When you trade in your old electronic device for “recycling” while buying a new one, does that device have to work? Staples offered a $100 rebate this holiday season to customers who sent in their old computers after purchasing a new one. “Recycling” is in quotes because computers traded in had to be running, and include the charger, so they were bound for re-use rather than recycling. That was no problem for George, though — he traded in a working computer. Only the screen was cracked when it reached the center, and he didn’t get the full rebate.
“Hi STEPHEN,” said the e-mail intended for new homeowners that Steve received from Lowe’s. “Get settled in with up to $400 cash back on Whirlpool Gold Kitchen Appliances!” How thoughtful of Lowe’s to tempt customers with a great rebate offer… that ended two months ago.
The government offers tax credits of up to $7,500 to those who purchase hybrid electric vehicles such as the Chevy Volt. Word that demand for the vehicles has far outstripped supply has led some to speculate that dealers may be selling the cars to each other in order to take advantage of the tax break.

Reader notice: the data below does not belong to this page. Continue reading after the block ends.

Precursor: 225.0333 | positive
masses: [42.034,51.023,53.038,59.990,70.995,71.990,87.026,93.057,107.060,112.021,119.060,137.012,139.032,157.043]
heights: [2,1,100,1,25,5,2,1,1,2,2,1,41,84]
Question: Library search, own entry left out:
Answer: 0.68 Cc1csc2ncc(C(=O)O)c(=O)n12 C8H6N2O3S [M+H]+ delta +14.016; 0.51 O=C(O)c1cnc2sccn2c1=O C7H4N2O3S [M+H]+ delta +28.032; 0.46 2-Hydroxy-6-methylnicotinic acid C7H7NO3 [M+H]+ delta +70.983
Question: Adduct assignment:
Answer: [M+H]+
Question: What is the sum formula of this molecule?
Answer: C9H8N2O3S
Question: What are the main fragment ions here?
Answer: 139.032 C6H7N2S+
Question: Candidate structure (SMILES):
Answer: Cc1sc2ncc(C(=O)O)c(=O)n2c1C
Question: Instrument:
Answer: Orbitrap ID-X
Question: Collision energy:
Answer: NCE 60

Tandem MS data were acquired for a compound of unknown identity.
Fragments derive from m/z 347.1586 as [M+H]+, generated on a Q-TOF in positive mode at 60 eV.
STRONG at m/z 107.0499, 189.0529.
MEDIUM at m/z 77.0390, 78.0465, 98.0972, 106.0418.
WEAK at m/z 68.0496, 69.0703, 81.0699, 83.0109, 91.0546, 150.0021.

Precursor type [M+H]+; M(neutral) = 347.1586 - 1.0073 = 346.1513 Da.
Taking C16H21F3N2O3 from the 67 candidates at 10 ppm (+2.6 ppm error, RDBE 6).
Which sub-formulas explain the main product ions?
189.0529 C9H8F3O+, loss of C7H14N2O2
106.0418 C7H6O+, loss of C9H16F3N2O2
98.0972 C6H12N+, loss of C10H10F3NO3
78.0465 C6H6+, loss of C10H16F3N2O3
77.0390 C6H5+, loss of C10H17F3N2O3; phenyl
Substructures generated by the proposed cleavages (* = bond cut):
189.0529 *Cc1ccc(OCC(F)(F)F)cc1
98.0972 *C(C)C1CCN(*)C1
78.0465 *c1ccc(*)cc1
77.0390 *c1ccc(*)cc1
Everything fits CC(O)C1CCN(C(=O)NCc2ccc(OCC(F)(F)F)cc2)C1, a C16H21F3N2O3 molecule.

Back during last year’s Black Friday shopping frenzy, Khoi purchased a new smartphone that cost $50, with a rebate offer of a $50 Target gift card along with it. The rebate card was supposed to show up within two weeks. Six months later, he’s still waiting on that gift card, and he hasn’t exactly been sitting around twiddling his thumbs and waiting for Target to mail it. Finally, at the 6-month mark, he decided to take his dissatisfaction to the very tippity top, writing to Target’s CEO.
Sprint owed Sean and his wife $400 in rebates for their shiny new LG Optimus phones. They tried to be patient, but a few months passed and the rebates were clearly overdue or missing. A few days ago, Sean finally sat down and sent this brief but effective email to CEO Dan Hesse.
What happens when you don’t claim a rebate? In Washington State, the retailer from which you didn’t claim the cash hands the money over to the state for safekeeping in a program for consumers who later claim the money.
Costco, based in Washington, thinks that they should get to keep the money, and filed a lawsuit last week defending that right. This should be interesting. Costco, based in Washington, was recently forced to turn over money from its’ rebate program that it says it never even kept.
From Seattle P-I:
The Verizon computer nearly tricked Joshua out of a $100 rebate with some mathematical Three-Card Monte, but he made like a human calculator and stood firm, arguing his way into getting the fair price.
Jeremy says Hyundai is trying to pull a fast one on him by making it tougher to get his rebate after he bought a car. He said the company is denying him a $2,400 recent college grad rebate he was assured he’d get when he made the purchase. The reason: He doesn’t make enough money.